Free healthcare could be offered to San Franciso residents and also receive substance use disorder treatment under a new proposed universal mental health care system. This new measure would be the first of its kind in the US.
According to Hillary Ronen and Matt Haney, elected officials on the city’s Board of Supervisors, they plan to announce their plan during this weeks board meeting. The measure called, “Mental Health SF,” would allow 24/7 treatment at centers for any city residents in need of help, whether that help is counseling for anxiety or an emergency psychotic episode.
Rohen announced during the meeting that, “(Mental Health SF) serves everyone from people who are insured but can’t get an appointment for a month or two … to people that are living on the streets in crisis.”
In a 2016 survey by the San Francisco Health Improvement Partnership, 23 percent of all San Francisco residents are strugglings with mental health. Issues are found to be more propionate in lower-income residents, who reported almost three times more, “serious psychological distress” compared to their wealthier communities.
According to a recent study published last year, by the independent nonprofit FAIR Health, use of private insurance companies to cover mental health and substance abuse disorder treatment rose a skyrocketing 320 percent nationally from 2007 to 2017. Claims for anxiety, post-traumatic stress disorder, major depressive disorder, and bipolar disorder all grew by 65 percent or more, individually.
In addition to those findings, the American Psychological Association discovered that there is only 33.9 licensed psychologist for every 100,000 people living in America.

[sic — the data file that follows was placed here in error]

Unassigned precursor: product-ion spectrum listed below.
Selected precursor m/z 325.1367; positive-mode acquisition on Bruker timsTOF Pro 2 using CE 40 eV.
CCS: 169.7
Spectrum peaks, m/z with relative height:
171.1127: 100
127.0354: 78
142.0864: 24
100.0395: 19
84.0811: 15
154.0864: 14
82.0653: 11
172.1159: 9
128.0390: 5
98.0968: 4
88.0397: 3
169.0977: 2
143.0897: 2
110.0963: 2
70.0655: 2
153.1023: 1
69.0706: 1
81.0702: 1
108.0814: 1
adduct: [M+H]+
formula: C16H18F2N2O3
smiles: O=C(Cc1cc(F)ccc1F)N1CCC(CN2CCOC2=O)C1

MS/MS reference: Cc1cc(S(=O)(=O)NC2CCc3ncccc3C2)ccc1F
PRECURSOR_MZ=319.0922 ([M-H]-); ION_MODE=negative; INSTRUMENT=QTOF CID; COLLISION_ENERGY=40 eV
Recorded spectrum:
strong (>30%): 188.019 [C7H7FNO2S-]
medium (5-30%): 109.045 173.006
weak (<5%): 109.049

The overwhelming amount of mental health calls has increased demand and challenged the psychological department, noted Mark McGovern, a professor, and researcher of psychiatry and behavioral sciences at Stanford University in California.
“It’s hard for people who need and who don’t care to get it in a timely fashion,” McGovern added. “There’s lots of delay and waitlists, even for people who have cash or who have good insurance.”
Currently, the city of San Francisco budgets $370 million a year on mental health care and addiction treatment, investing that money into over 300 different programs, however, Rohen believes these programs do not communicate enough about the patients they share.
“Nobody talks to each other across the programs,” Ronen highlighted. “Frequently, people with severe mental illness or substance use illness might go to one program; it could or could not work for them. Moreover, then they’re forcefully taken to another program. However, nobody’s connecting across these programs to talk about what’s working, what’s not for this individual.”
To fix this never-ending cycle, Ronen and Haney’s proposal is surrounded by the idea of “coordinated care.”
The center, which will include office space, will be a workplace for social workers and case managers to work together to monitor past and present patients. Rohen explained that each patient would receive a personalized treatment plan, which will be communicated between the city’s different running programs.
For the measure to pass six of the eleven supervisors must support the mental health SF. Laws must be considered twice by the board and then initialed by the mayor. If the proposal is signed, it would then be added to the voter’s ballot measure this November.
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